That Pentecost, Galahad came to court and the Grail Adventures began. Percivale and Lancelot were the only Round Table knights whom Galahad did not defeat and “defoul” at his one tournament before Arthur, the day before the Questers departed. Percivale apparently began the Quest in Lancelot’s company, but they encountered Galahad again near the hermitage of a female recluse; this time Galahad jousted them both down.
The recluse cheered the victor so eagerly that Galahad rode away for modesty, while Lancelot rode away for shame, leaving Percivale alone with the holy woman, who turned out to be his aunt. She gave him good councel, advising him that to find Galahad, whose fellowship he wished, he should ride to Goothe Castle and, if unsuccessful there, to Carbonek. Percivale visited King Mordrains in his abbey. He was saved from twenty attacking knights by Galahad, but Galahad rode off again before Percivale could catch up. He was given a black demon horse that would have plunged him into the roiling water had he not made the sign of the cross in time. Fasting along a rocky island, he was joined by the Devil in guise of a fair damsel, who tempted him almost to the point of making love, but again Percivale made the sign of the cross in time; the Devil vanished and Percivale drove his own sword into his thigh as penance.
After these and other mystical adventures and visions, a divine or angelic messenger brought him a ship all covered in white samite to escape from the island of his temptation. When the ship came ashore on the mainland, Percivale was joined by Sir Bors de Ganis.
The ship then brought them to their rendevouz with Galahad and Percivale’s sister Amide. The four traveled together for a time, found King Solomon’s Ship, purged the castle of Earl Hernox of its wicked occupants, and shared Eucharistic visions in Carteloise Forest. At last they came to the Castle of the Leprous Lady, where Percivale lost his sister, promising her on her deathbed to see that her last wished were carried out. After the destruction of the castle, the three knights separated again for a while, but met once more and proceeded together to Carbonek for the climactic mysteries of the Grail.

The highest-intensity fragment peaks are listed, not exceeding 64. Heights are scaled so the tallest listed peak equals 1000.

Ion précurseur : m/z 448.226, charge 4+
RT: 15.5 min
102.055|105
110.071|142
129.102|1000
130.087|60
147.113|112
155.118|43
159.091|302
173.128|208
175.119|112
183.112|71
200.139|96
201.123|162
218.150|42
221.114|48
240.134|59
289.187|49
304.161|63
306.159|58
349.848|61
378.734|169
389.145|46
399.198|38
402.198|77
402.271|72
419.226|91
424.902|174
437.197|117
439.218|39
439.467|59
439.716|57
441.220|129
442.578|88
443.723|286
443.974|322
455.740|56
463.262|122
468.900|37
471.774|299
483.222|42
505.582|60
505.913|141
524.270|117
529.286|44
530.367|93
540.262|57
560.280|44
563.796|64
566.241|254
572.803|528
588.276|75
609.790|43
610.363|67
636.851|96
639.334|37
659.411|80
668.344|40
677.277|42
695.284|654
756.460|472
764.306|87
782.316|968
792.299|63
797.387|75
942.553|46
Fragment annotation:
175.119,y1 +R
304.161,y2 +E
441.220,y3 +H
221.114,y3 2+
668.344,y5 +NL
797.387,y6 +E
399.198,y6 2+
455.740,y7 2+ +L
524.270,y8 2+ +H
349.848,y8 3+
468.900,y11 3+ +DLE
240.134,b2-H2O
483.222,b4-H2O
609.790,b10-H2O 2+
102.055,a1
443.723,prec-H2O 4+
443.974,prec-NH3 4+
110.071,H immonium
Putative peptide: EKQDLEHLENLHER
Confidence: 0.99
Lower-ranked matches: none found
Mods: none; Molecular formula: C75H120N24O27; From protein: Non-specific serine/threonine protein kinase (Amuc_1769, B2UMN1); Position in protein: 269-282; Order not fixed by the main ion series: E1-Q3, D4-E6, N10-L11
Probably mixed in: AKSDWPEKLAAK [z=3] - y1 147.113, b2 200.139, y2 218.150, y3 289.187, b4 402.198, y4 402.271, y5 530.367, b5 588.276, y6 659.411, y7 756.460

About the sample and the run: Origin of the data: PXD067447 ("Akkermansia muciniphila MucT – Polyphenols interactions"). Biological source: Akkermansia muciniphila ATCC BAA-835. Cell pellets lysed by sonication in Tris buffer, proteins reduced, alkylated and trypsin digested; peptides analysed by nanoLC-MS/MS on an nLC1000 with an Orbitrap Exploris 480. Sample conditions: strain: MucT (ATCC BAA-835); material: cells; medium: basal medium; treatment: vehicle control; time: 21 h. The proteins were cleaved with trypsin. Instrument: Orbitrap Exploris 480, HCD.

Percivale left Carbonek with Galahad and Bors; they found their ship (with the Grail miraculously aboard) and sailed to Sarras, where they found the vessel with Amide’s body and buried her before being thrown into prison by King Estorause. When they were freed and Galahad was made king for a year in Estorause’s place, Percivale and Bors presumably acted as his chief counselors. Immediately after Galahad, the Grail, and Longinus’ Spear were taken to Heaven, Percivale
yielded him to an hermitage out of the city, and took a religious clothing,
Bors remaining with him but not taking the habit. Thus a year and two months lived Sir Percivale in the hermitage a full holy life, and then passed out of this world; and Bors let bury him by his sister and by Galahad in the spiritualities.
Besides supplying Percivale’s age at fifteen when he recieved knighthood, the Vulgate reaffirms that he led a pure and chaste life and was second in holiness only to Galahad, adding that he went to Confession weekly.
Peredur Long Spear | The Legend of King Arthur
Percivale’s Angels | The Legend of King Arthur
Percivale’s Charcoal Burner | The Legend of King Arthur
Percivale’s Emerald Ring | The Legend of King Arthur
Percivale’s Hermit Uncle | The Legend of King Arthur
Percivale’s Mother | The Legend of King Arthur
Percivale’s Sword | The Legend of King Arthur
Percivale’s Thirteen Penitents | The Legend of King Arthur
Queen of the Waste Lands | The Legend of King Arthur
Parzival fighting the Red Knight | Mural by August Spiess
Y Gododdin | Aneirin, c. 600
Annales Cambriae | c. 960-980
Historia Regum Britanniae | Geoffrey of Monmouth, c. 1138
Vita Merlini | Geoffrey of Monmouth, c. 1150
Triads of the Island of Britain (Welsh ”Triads”) | 11th century to 14th century
Peredur | 13th century
Geraint and Enid | 13th century